When Scientists Restored A 150-Year-Old Taxidermy Piece They Found Human Skull Inside


Tom Hale

Tom is a writer in London with a Master's degree in Journalism whose editorial work covers anything from health and the environment to technology and archaeology.

Senior Journalist


Lion Attacking a Dromedary" at the Carnegie Museum of Natural History, Pittsburgh

This jarring scene was made by the famed 19th-century taxidermist Jules Verreaux, known for his vivid (read: insane) works of stuffed natural history specimens. Scientists restoring this piece recently discovered its realism is partially thanks to the fact that the human mannequin is made of real human remains.

Lion Attacking a Dromedary, formerly known as the Arab Courier Attacked by Lions, is a taxidermied diorama that has been at the Carnegie Museum of Natural History in Pittsburgh since 1898. This year will be the diorama's 150th anniversary since it was finished by Verreaux, so the museum decided to give it a renovation, beginning in April last year. As part of the preservation, they performed CT-Scans on the piece to assess the condition of the fragile taxidermied animals.


Unbelievably, the scans showed that the human mannequin's head actually has a real and complete human skull inside.

“The mannequin is purely a mannequin… except for the skull. It’s why the human face is as accurate as it is,” said the museum's conservator Gretchen Anderson, speaking to The Tribune Review.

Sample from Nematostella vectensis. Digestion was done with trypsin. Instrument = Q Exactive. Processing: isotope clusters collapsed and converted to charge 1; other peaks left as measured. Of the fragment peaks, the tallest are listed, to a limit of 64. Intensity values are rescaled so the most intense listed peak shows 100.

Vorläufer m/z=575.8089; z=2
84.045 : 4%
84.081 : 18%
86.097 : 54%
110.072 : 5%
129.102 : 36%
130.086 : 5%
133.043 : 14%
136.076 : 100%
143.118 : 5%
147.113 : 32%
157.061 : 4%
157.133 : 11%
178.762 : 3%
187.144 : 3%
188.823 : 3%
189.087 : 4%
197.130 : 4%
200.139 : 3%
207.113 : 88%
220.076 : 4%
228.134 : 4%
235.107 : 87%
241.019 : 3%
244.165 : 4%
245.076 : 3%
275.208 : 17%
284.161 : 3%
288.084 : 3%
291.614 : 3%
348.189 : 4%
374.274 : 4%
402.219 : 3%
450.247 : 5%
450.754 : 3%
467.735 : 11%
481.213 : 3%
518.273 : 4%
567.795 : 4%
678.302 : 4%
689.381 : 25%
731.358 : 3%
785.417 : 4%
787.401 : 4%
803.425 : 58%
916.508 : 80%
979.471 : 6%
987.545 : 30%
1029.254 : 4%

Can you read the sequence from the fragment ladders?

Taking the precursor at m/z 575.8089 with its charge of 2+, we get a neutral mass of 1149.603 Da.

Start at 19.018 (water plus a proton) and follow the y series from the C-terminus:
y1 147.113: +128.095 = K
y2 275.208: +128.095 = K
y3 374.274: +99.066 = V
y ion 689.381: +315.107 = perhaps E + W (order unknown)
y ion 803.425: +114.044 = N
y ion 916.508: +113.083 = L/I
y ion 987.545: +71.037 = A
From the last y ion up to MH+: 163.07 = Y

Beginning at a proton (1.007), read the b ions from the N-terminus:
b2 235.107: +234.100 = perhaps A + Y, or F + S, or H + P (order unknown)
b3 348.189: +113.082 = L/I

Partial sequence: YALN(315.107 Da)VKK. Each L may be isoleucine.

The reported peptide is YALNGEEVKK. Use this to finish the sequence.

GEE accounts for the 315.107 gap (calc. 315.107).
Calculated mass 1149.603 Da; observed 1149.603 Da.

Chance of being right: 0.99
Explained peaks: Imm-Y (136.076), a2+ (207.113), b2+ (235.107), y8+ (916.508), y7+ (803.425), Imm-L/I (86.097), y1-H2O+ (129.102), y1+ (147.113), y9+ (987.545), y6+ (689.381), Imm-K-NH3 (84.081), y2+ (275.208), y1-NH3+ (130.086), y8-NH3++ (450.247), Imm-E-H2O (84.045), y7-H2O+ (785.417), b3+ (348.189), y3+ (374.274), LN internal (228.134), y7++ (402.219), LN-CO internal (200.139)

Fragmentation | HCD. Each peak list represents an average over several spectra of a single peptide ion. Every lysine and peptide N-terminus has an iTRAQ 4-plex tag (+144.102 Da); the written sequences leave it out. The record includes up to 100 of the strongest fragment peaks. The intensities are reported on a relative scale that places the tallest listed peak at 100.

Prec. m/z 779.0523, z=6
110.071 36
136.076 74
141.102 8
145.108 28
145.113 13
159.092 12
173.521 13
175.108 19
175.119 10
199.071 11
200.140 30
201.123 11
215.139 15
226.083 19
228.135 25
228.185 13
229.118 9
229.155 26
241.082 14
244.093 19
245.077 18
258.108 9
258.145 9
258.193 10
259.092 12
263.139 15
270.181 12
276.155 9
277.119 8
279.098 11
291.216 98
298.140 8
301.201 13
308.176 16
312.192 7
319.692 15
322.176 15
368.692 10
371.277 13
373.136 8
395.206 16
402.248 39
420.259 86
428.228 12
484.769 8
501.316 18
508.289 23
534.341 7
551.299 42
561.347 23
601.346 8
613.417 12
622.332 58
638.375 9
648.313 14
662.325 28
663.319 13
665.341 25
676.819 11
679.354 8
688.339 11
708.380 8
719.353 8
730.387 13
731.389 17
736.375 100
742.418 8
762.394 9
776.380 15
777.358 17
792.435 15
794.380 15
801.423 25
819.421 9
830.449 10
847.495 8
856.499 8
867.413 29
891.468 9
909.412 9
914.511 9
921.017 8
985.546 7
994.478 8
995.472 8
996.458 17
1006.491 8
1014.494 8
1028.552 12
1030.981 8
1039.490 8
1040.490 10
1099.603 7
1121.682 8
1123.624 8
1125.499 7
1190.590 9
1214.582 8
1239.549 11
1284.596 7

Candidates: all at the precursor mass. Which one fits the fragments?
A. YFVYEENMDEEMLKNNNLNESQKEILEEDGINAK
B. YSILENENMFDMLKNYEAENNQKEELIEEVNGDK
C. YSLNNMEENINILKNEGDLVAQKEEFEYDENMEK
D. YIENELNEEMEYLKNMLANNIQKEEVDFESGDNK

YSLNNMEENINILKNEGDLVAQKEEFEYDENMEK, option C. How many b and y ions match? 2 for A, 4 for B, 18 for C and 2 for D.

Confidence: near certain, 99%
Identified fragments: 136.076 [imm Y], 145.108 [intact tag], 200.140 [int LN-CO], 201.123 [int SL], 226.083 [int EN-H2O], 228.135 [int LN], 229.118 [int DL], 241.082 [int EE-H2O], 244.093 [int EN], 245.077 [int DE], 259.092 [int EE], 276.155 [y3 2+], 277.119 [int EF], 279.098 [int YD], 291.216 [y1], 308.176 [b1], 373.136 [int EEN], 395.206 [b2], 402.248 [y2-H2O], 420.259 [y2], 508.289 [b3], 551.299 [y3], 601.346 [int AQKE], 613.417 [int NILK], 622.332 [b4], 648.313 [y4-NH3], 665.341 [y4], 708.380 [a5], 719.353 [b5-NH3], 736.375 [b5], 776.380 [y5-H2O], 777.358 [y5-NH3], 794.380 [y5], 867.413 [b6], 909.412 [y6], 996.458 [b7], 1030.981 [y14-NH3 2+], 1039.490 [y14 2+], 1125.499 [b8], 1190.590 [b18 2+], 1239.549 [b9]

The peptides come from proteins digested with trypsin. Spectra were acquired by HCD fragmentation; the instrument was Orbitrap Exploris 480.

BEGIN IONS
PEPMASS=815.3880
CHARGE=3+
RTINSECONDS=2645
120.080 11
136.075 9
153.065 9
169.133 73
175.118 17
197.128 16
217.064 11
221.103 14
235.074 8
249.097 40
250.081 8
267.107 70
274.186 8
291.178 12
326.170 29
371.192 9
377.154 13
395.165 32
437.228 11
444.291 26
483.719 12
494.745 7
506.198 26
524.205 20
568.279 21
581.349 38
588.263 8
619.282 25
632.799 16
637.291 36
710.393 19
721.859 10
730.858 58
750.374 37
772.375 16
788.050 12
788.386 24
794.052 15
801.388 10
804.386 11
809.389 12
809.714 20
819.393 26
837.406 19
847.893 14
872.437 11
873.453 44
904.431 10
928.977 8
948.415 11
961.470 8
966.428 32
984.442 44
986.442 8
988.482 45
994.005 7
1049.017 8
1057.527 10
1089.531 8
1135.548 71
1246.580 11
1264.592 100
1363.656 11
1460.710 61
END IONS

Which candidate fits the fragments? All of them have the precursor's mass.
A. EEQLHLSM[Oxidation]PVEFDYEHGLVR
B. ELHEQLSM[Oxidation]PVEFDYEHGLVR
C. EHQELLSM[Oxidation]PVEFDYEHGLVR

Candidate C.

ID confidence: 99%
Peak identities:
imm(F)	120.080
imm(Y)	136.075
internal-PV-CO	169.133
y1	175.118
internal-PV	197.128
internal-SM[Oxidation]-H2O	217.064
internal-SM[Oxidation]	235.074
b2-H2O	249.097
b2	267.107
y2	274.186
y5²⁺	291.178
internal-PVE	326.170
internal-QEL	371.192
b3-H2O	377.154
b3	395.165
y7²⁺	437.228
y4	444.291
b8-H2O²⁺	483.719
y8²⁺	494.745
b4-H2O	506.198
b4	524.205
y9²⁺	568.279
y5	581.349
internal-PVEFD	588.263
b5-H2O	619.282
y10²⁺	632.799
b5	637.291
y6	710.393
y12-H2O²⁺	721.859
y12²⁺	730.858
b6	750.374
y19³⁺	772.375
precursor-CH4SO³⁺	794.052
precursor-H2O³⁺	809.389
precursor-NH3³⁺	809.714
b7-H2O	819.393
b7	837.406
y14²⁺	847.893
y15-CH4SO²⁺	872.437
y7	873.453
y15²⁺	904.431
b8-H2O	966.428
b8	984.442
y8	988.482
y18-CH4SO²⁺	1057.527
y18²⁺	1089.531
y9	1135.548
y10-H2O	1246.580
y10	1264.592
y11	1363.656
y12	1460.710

Who’s head? Nobody knows. So far, the best theory going is that the skull was stolen from the Catacombs of Paris, an underground 18th-century ossuary, which contained the remains of millions of people. Although they doubt DNA will shed much light on the matter, the museum hopes to conduct some further research into the skull to trace its origins.

Lion Attacking a Dromedary depicts a merchant traveler trekking with his dromedary camel across North Africa, fighting off an attack by Barbary lions, a subspecies that went extinct in the early 20th century. The museum is also holding a free day-long symposium on Saturday, January 28 about the history and science of this remarkable work.


If you thought this was mad, Jules Verreaux’s work only gets more unethical. In the early 1980s, a student hitchhiking in Spain ended up in the natural history museum of a small Spanish town. In one of the unassuming exhibits, he found the stuffed body of an African Tswana warrior made by Verreaux. In 2000, the body was shipped to Botswana and given an official burial ceremony in Tsholofelo park aside a plaque reading "Son of Africa, Carried to Europe in Death, Returned Home to African Soil."

A close up of the camel in “Lion Attacking a Dromedary." Via Tsuji/Flickr (CC BY-NC-ND 2.0)

[H/T The Tribune Review]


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